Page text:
Imperatorin (IPT) (Fig. 1A) is one of the furanocoumarins. Furanocoumarins are depicted with miscellaneous biological functions, including vasorelaxation of corpus cavernosum (Chen et al., 2000), increased cell differentiation in osteoblasts (Kuo et al., 2005), anticonvulsant (Luszczki et al., 2009), antidiabetic (Liang et al., 2009), vascular vasodilation (He et al., 2007), and reduction in liver steatosis (Ogawa et al., 2007). Lin et al. (2010) demonstrated that glutamate release was facilitated by IPT in rat hippocampal nerve terminals. In addition, Adebajo et al., 2009 reported that the IPT had the main antitrichomonal activity.
This present study was designed to investigate the possibility of applying this IPT for the regulation of AR. Furthermore, we aimed to validate a possible mechanism in the ovalbumin (OVA)-induced AR models and activated mast cells.
Materials and Methods
IPT, dexamethasone (DEX), OVA, phorbol 12-myristate 13-acetate, calcium ionophore (A23187), O-phthaldialdehyde, avidin peroxidase, 2′-azino-bis(3-ethylbenzithiazoline-6-sulfonic acid) tablets substrate, bicinchoninic acid (BCA), antidinitrophenyl (DNP) IgE, DNP-human serum albumin (HSA), and other reagents were purchased from Sigma-Aldrich (St. Louis, MO). Fetal bovine serum (FBS), Iscove's modified Dulbecco's medium, and streptomycin were purchased from Invitrogen (Carlsbad, CA). Anti-mouse IgE/IL-1β [mature form detection antibody (Ab)]/IL-4/IFN-γ Ab, biotinylated anti-mouse IgE/IL-1β/IL-4/IFN-γ Ab, recombinant mouse IgE/IL-1β/IL-4/IFN-γ, anti-human IL-1β Ab, biotinylated anti-human IL-1β Ab, and recombinant human IL-1β were purchased from BD Biosciences Pharmingen (San Diego, CA). Ab for IKK-β, RIP2, caspase-1, COX-2, NF-κB/RelA, IκBα, histone, and actin were obtained from Santa Cruz Biotechnology, Inc. (Santa Cruz, CA). The mouse OVA-specific IgE kit was purchased from DS Pharma Biomedical Co. Ltd. (Osaka, Japan) The caspase-1 assay kit was supplied by R&D Systems, Inc. (Minneapolis, MN).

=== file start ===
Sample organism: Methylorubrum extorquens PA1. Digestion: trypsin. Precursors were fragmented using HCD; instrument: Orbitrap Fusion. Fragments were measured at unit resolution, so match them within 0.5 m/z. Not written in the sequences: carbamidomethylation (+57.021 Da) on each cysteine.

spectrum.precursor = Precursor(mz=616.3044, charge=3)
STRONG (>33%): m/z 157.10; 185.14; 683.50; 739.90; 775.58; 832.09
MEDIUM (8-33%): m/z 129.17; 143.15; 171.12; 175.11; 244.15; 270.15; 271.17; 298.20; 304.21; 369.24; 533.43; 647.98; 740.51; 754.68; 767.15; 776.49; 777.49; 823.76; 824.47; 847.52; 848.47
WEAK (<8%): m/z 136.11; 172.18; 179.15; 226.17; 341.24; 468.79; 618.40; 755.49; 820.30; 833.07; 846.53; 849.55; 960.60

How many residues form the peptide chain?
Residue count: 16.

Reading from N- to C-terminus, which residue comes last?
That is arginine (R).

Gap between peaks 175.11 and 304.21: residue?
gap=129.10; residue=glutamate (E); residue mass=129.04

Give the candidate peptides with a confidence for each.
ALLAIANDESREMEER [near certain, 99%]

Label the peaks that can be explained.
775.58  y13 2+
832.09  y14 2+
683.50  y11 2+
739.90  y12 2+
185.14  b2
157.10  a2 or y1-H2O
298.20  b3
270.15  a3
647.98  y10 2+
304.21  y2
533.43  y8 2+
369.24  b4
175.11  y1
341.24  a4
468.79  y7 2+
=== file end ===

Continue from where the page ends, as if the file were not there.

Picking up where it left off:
OVA-Induced AR Animal Model.